On December 7, 2017, the BLM finalized its delay and suspension of certain provisions of the 2016 methane rule.[26] The delay of the methane waste rule’s implementation until 2019 means the administration of oil and gas drilling on federal lands would revert to the guidance of the NTL-4A, which has led to the significant loss of public gas resources.[27] The BLM suggested it will use the extra time before core aspects of the rule go into effect to substantially rewrite the rule, or replace it altogether.


Under the guidance of outdated rules, oil and gas companies operating on federal lands have been allowed to vent and flare more than a trillion cubic feet of taxpayer-owned natural gas. Due to poor measurement and verification of gas volumes, the ambiguity of those old rules, and their inconsistent enforcement, producers have not had to pay royalties on nearly all of this lost gas. The methane waste rule finalized in November 2016 would have curtailed the waste of natural gas from federal lands and recovered more royalties for taxpayers. Recent efforts to repeal or prevent the implementation of the methane waste rule threaten to undo the steps it took to better ensure taxpayers get a fair return for public natural gas resources.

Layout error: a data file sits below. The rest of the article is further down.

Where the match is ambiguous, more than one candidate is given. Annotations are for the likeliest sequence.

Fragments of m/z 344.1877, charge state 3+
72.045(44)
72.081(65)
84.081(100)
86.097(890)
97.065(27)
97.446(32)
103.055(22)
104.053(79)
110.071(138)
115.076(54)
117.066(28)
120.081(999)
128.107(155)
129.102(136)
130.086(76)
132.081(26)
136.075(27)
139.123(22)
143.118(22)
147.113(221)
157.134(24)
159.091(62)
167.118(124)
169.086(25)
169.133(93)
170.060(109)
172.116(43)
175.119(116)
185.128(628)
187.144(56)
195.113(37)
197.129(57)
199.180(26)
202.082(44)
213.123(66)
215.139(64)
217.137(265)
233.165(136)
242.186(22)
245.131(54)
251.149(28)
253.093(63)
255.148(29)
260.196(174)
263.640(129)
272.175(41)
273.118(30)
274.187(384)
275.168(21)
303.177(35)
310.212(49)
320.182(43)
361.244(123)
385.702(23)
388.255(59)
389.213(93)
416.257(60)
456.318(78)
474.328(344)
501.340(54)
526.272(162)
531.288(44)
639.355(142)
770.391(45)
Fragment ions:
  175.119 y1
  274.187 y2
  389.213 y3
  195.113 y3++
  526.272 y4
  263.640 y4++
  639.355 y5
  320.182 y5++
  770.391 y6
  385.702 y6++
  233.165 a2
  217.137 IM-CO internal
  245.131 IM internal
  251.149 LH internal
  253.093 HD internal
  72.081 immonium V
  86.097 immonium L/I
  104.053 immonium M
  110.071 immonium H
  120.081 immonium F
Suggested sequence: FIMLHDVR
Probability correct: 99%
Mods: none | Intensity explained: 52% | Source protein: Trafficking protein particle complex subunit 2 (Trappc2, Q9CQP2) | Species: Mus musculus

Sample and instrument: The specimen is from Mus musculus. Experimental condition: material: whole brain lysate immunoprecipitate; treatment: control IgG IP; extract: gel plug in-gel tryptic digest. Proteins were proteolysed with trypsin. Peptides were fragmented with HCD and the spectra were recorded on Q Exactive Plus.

[2] 44 FR 76600






[8] Ibid.




[12] 43 CFR § 3179.4-3179.6

[13] 43 CFR § 3179.7

[14] 43 CFR § 3179.201-3179.203

[15] 43 CFR § 3179.301-3179.305

[16] 43 CFR § 3103.3-1



[19] See State of Wyoming, et al. V. United States Department of the Interior, et al. in the U.S. District Court of Wyoming, Case No. 2:16-cv-00280-SWS








[27] See TCS comments on the proposed rule at: